The sample shown in Fig. 1 was prepared on a 100 nm-thick silicon nitride membrane by electron-beam lithography, thermal evaporation and lift-off processing. The two disks in each pair have a different center-to-center interdistance, such that dint/2R = 1.05, 1.1, 1.15 and 1.2 and each pair is separated at a sufficiently large distance, 5.6 μm, from neighbouring pairs. A single-strip Cu electrode leads to strong local fields, as shown in Supplementary I, so that local excitations of the vortex, in each pair, are possible only in disk 1. Note that we confirmed that such local fields do not allow for vortex excitations in disk 2 positioned sufficiently far from the electrode stripline, in any of the dint/2R cases studied here. The eigenfrequency of the vortex gyrations in isolated Py disks, by ferromagnetic resonance measurements performed on an array of Py disk pairs of the same dimensions and dint / 2R = 1.56, was determined to be around 157 ± 3 MHz.

Micromagnetic simulation

We performed micromagnetic simulations of coupled vortex gyrations under free relaxation for two Py disks of the same dimensions as those of the sample for dint/(2R) = 1.05 and 1.10. To mimic the experimental conditions, we used the same initial vortex-state configurations as those of the real sample. The material parameters for Py are as follows: the exchange stiffness Aex = 13 pJ/m, the saturation magnetization Ms = 7.2×105 A/m and a zero magnetic anisotropy constant. The cell size was 4×4×50 nm3 with the Gilbert damping constant α = 0.01. We used the OOMMF code that utilizes the Landau-Lifshitz-Gilbert equation of motion32.

Change history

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This research was supported by the Basic Science Research Program through the National Research Foundation of Korea (NRF), funded by the Ministry of Education, Science and Technology (Grant No. 20110000441). The operation of the microscope was supported by the Director, Office of Science, Office of Basic Energy Sciences, Materials Sciences and Engineering Division, of the U.S. Department of Energy. Financial support of the Deutsche Forschungsgemeinschaft via the SFB 668 “Magnetismus vom Einzelatom zur Nanostruktur” and via the Graduiertenkolleg 1286 “Functional Metal-Semiconductor Hybrid Systems” is gratefully acknowledged, as is that of the City of Hamburg via Cluster of Excellence “Nano-Spintronics.”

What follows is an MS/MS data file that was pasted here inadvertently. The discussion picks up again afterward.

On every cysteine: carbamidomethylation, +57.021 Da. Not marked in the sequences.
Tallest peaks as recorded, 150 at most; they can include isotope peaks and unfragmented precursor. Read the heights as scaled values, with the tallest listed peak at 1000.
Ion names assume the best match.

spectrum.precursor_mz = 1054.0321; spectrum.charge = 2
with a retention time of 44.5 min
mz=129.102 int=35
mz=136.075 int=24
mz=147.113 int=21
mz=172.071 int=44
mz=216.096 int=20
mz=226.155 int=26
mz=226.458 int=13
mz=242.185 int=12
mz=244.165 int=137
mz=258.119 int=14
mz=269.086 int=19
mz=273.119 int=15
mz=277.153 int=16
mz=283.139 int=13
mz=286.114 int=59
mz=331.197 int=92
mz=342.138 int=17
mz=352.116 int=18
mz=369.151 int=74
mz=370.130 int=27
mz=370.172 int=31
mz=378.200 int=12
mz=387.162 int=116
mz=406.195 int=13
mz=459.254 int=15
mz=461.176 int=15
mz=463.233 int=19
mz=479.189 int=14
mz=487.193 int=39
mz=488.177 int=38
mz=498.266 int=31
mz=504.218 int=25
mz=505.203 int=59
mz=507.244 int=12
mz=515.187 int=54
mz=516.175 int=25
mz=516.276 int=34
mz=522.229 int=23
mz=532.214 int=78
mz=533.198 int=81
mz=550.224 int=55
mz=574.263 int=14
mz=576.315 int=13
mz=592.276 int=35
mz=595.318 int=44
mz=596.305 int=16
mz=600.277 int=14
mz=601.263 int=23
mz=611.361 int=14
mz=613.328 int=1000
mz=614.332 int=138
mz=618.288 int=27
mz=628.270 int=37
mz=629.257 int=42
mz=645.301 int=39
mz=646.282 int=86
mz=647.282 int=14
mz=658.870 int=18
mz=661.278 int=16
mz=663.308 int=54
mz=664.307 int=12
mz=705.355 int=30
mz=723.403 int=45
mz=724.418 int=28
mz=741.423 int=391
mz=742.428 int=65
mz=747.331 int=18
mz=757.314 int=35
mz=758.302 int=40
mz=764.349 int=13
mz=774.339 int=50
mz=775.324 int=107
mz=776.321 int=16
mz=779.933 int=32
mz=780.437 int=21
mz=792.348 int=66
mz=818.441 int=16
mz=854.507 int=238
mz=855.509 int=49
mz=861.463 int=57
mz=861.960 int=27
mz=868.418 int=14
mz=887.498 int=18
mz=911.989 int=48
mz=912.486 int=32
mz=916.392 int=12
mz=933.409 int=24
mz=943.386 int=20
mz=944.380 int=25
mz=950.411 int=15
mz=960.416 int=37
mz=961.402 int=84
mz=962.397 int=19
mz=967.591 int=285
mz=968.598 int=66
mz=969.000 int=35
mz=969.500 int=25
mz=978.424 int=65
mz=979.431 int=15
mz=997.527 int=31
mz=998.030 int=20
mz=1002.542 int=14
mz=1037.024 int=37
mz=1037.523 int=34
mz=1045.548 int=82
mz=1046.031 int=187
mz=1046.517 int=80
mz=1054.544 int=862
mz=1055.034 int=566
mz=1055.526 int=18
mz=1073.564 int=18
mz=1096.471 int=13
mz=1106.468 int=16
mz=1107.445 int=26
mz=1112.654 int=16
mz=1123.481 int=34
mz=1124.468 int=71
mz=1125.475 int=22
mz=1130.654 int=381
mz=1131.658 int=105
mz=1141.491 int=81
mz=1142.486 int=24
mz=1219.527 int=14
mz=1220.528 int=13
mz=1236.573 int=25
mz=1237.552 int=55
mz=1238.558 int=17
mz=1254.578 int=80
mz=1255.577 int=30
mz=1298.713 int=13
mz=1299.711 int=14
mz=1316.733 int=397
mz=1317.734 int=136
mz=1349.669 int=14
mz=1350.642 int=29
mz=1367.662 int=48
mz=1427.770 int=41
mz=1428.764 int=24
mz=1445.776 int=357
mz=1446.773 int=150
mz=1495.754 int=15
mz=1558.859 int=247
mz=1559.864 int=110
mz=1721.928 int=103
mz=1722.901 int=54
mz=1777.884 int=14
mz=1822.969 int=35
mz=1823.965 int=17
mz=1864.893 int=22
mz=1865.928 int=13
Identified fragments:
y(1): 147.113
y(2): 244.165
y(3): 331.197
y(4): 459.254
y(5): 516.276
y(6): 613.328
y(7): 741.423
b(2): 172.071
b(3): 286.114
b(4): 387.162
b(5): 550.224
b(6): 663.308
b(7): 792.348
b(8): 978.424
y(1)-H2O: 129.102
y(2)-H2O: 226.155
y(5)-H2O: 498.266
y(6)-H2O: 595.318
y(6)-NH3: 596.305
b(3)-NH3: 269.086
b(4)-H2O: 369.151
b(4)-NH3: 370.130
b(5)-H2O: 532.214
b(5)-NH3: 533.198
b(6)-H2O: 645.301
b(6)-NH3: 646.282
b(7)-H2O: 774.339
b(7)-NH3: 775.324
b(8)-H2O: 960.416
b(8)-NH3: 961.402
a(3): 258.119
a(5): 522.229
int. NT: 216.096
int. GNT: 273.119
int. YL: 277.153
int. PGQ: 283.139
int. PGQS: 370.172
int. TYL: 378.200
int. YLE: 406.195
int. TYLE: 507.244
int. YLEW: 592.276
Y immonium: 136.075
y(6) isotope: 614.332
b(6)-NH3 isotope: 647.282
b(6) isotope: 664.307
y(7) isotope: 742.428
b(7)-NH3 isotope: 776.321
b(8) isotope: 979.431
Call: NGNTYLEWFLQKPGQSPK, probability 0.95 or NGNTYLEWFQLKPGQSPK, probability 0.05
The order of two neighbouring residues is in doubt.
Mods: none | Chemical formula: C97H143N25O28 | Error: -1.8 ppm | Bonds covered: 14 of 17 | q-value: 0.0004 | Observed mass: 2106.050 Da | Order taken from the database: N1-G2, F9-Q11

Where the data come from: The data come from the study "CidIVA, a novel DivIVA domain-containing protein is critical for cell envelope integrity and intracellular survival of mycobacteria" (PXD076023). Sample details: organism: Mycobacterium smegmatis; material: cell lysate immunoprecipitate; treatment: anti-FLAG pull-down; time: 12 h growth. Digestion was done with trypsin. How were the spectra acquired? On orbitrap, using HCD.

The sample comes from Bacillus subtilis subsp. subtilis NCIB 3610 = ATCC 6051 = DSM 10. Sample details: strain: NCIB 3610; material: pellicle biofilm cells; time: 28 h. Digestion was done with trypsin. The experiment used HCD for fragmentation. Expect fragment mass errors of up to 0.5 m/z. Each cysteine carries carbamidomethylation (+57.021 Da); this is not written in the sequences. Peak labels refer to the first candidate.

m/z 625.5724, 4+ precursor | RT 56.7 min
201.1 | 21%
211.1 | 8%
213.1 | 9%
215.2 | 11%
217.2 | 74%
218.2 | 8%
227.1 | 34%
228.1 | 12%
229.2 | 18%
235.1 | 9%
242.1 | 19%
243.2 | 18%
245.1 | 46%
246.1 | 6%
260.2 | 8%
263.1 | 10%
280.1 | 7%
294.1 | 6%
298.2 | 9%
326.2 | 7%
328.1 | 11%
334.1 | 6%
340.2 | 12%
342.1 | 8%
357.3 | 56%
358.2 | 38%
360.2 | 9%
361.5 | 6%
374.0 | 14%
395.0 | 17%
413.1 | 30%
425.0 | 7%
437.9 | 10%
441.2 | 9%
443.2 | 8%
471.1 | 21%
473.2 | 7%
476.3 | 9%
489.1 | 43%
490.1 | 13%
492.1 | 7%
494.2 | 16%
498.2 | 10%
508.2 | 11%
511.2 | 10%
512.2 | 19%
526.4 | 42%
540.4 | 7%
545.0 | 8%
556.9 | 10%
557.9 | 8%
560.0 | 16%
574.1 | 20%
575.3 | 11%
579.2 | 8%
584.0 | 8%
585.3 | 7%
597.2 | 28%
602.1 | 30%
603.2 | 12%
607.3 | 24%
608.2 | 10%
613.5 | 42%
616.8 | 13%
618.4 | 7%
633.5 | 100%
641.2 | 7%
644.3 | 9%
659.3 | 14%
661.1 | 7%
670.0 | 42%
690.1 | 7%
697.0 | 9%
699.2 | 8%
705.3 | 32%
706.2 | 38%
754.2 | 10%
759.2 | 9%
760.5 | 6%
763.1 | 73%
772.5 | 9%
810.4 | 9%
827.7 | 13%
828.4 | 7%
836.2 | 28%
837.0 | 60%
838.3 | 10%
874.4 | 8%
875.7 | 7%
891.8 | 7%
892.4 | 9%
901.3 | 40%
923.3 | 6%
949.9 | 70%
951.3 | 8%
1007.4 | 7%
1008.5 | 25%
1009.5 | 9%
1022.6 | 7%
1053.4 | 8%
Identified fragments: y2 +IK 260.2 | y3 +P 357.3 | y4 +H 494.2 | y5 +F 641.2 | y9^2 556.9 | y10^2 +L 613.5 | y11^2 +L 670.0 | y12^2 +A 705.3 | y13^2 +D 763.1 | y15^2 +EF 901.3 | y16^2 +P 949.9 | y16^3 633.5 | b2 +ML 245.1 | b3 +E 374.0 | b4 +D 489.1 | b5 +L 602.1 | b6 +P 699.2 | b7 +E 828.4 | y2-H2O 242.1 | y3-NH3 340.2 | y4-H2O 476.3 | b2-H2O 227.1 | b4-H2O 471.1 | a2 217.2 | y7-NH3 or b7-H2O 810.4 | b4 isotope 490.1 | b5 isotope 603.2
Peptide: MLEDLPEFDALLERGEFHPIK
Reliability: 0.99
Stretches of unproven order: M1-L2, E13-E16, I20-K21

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H.J. and K.-S.L. contributed equally to this work. S.-K.K conceived the main idea and the conceptual design of the experiments, together with H.J., K.-S.L., A.V. and G.M., H.J., K.-S.L and D.-S.H. performed micromagnetic simulations. A.V., L.B. and H.J. prepared the samples. H.J., K.-S.L., Y.-S.Y., Y.-S.C., A. V., L.B, M.-Y.I., P.F. and S.-K.K. performed the x-ray imaging experiments. H.J., K.-S.L., D.-E.J., A.V., G.M and S.-K.K. contributed to the interpretations of the experimental data. S.-K.K and G.M. led the project and wrote the manuscript together with H.J., K.-S.L., A.V. and P.F.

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Jung, H., Lee, KS., Jeong, DE. et al. Tunable negligible-loss energy transfer between dipolar-coupled magnetic disks by stimulated vortex gyration. Sci Rep 1, 59 (2011).